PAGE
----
Yet some have redefined innocuous events during which adults read age-appropriate books to children as sites of sexual predation. The distortion encourages and justifies protests at which violent groups threaten so-called “child groomers.”
Using this same playbook, Rufo equates gender-affirming care for children with surgeries performed on adults. Likewise, legislation prohibiting healthcare for trans youth describes “genital reconstruction,” “hysterectomy,” and “castration,” even though standards of care from the World Professional Association for Transgender Health limit genital surgery to patients who’ve reached the age of majority.
Only 4% to 13% of trans adults in the United States have had genital gender confirmation surgery, but this fearmongering has been used to prohibit even social affirmation for trans youth.
The consequences for trans communities are devastating. Anti-trans legislation has escalated attacks on — and murders of — trans people. It has driven up rates of suicidality and depression, and deprived trans youth of necessary healthcare.
This anti-trans rhetoric, however, reaches beyond trans communities to push a larger political agenda. The top political strategist for Texas Gov. Greg Abbott called banning trans care a “winning issue” that would draw voters for Abbott’s re-election race later this year.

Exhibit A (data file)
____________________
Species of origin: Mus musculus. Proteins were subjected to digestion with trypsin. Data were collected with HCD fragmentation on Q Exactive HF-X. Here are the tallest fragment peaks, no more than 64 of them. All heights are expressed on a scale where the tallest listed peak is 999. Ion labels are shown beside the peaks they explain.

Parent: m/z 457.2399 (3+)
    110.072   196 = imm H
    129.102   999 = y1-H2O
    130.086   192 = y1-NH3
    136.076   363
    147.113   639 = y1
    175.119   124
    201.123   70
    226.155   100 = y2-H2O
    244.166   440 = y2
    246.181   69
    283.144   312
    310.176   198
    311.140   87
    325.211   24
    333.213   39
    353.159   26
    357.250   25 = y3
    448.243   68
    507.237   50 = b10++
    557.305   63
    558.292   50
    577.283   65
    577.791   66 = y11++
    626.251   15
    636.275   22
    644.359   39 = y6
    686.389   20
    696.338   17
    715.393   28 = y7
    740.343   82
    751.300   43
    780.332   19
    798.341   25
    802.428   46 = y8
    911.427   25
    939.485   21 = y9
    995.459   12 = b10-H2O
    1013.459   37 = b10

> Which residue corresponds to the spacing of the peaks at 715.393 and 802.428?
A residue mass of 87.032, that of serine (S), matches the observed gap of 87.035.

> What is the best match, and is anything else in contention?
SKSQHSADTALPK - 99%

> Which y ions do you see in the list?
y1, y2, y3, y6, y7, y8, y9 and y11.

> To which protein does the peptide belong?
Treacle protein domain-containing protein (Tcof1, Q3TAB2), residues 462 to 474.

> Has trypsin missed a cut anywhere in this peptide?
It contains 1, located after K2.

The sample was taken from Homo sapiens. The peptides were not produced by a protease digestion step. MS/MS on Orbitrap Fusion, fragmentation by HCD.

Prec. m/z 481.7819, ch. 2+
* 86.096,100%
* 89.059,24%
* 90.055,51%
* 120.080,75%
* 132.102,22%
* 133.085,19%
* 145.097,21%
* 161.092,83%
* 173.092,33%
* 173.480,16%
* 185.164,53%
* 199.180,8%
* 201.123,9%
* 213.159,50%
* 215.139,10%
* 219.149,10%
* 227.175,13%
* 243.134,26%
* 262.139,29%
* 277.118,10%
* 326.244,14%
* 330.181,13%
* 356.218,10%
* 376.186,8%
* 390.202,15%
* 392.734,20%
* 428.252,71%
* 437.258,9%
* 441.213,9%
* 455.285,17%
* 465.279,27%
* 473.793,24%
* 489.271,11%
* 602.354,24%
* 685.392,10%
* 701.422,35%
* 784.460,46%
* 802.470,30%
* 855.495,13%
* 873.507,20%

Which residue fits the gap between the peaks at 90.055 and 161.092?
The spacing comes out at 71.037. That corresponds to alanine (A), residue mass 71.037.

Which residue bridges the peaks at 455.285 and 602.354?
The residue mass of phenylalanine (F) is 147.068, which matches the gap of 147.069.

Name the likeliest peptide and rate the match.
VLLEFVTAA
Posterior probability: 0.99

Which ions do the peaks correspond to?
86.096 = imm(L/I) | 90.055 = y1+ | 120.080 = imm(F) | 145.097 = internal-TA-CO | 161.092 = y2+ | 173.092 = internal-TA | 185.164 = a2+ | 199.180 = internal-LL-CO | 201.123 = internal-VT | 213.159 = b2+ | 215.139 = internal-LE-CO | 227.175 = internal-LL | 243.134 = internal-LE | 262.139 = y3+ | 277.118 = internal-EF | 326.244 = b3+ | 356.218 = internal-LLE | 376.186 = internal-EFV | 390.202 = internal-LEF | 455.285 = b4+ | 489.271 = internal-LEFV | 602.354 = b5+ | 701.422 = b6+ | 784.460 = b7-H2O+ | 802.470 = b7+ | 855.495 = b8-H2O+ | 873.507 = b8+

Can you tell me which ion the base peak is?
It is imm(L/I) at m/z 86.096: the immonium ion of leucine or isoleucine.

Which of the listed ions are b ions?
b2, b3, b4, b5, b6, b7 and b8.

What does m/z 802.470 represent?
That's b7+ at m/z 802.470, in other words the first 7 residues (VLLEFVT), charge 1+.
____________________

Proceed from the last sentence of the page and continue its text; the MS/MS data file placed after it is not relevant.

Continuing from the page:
When Idaho passed its prohibition on gender-affirming care, some Republicans framed the matter as “an extension of the pro-life argument,” which then presaged the overturning of Roe v. Wade.
Many policymakers will likely continue finding reasons to deny trans healthcare because these officials have built their political appeal on the fiction of the trans threat. This frame presents a trans villain as a “foil” — that is, a secondary character who provides contrast for the story’s hero. With trans people framed as villains, many politicians set themselves up as defenders of children and families.
When condemning “gender ideology,” organizations such as The Heritage Foundation and the Family Research Council often lump trans identity in with “radical sexual orientation” and “critical race theory” — all things they attribute to “public school indoctrination.”
Many supporters who rally behind anti-trans legislation then go on to censor public school education and dismantle reproductive rights.
Countering this strategic deception requires more than repeating medical “best practices.” And attacks on trans rights are also not just about trans people but about leveraging transphobia for White supremacist agendas that affect cisgender women and cisgender people of color.
Transgender people — more than 1.6 million U.S. Americans — are being scapegoated through deliberate disinformation, but our lives are not the only ones at risk.
V. Jo Hsu is an assistant professor of rhetoric and writing at the University of Texas at Austin, author of “Constellating Home: Trans and Queer Asian American Rhetorics,” and a Public Voices Fellow of The OpEd Project.